Saturday , 22 November 2014
Home » Economics & Finance Infographics » Infographic: Will you receive a tax credit to help you purchase health insurance?

Infographic: Will you receive a tax credit to help you purchase health insurance?

This infographic helps Americans determine whether they will be eligible for a health insurance premium subsidy under the Affordable Care Act aka Obamacare. The infographic accompanies a story by blogger Maggie Mahar, who explains not only how eligibility for health insurance tax credits is determined, but also how much recipients should expect to receive. The article also includes a chart with federal poverty level (FPL) numbers and links to a Kaiser Family Foundation premium subsidy calculator. The graphic was created by Mahar, HIO editor Steve Anderson, and designer Barb Etzkorn. It was posted on the Blog of the Health Insurance Resource Center, one of the longest running sources of consumer health insurance information on the Web.

obamacare-and-premium-subsidies

Brought to you by Healthinsurance.org

3 comments

  1. I like the brevity of this infographic. it is easy to read and follow.

  2. This will get political really quickly & all i have to say is forced anything is wrong.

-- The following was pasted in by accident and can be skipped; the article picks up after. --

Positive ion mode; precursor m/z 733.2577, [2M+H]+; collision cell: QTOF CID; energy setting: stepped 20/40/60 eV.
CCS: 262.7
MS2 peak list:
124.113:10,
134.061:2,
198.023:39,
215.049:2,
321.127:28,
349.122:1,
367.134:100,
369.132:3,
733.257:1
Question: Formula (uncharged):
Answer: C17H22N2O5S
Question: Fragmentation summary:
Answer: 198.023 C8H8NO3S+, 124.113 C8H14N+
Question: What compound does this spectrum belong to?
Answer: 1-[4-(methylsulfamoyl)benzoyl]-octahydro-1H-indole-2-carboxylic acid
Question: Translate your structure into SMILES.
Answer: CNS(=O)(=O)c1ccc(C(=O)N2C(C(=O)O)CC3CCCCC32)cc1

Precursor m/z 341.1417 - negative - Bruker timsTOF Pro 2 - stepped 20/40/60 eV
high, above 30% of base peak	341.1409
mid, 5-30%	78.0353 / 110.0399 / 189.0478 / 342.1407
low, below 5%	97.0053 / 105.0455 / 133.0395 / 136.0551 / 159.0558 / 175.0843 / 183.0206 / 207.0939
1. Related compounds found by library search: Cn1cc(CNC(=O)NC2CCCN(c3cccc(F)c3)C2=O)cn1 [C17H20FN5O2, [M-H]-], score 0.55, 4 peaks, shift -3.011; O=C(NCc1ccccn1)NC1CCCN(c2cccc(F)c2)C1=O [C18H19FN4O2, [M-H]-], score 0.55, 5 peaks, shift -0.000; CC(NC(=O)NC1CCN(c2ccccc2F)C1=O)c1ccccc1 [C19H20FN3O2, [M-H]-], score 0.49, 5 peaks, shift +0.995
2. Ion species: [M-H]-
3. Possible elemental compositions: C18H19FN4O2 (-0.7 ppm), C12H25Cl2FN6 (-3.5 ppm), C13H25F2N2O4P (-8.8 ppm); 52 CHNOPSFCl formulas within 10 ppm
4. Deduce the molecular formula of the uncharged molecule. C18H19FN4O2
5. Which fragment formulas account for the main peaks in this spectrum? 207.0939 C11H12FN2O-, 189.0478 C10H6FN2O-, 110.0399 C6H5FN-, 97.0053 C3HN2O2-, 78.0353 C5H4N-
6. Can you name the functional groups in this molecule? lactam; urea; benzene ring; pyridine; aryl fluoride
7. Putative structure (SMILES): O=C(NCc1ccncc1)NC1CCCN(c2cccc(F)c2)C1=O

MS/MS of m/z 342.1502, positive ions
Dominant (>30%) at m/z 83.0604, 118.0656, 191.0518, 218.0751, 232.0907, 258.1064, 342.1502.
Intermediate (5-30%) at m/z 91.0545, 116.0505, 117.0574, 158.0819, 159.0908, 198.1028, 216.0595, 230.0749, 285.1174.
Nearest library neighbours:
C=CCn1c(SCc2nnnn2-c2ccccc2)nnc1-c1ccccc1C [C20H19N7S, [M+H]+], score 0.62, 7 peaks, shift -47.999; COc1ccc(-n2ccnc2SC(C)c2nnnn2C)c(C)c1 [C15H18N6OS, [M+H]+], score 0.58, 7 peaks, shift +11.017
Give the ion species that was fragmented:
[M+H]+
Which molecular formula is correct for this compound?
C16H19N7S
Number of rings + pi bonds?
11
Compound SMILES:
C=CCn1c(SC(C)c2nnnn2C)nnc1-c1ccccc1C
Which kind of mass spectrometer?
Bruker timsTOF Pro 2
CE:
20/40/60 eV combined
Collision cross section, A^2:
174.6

• Well, part of being in a society is being “forced” to do things that benefit that society and, by extension, your self. Take, for example, being “forced” to buy car insurance. The argument goes that its not fair because some people can’t afford car insurance and therefore are being denied the ability to drive themselves around. However, the alternative is that people drive around without insurance and when they get into wrecks who pays for the damages? A driver hits you, or your property and who is stuck with the bill? You. Hardly seems fair. And if they get into an accident and are comatose who pays their medical bills? You (tax payers/society).
      The other example is you are “forced” to pay taxes. Certainly, you can’t opt out of taxes but for the simple reason: Taxes go towards things that benefit you. Maybe they don’t always directly benefit you, like paying to keep the fire house working, even though your house isn’t on fire, and may never be, but it is important none the less.
      In reference to this: While I don’t think this is the best solution to the problem of a socialized health care option, it is an important step. The alternative to this is one of two options: people recive things like emergency health care and the tax payer ends up paying anyway, but with this system the at least will give something back/the burden will be lessened. Or people die because they can’t afford care. And the second option is one that too many people seem to be supporting. If anything is “wrong” it sounds to me that dying because you can’t afford a blood transfusion just seems very wrong.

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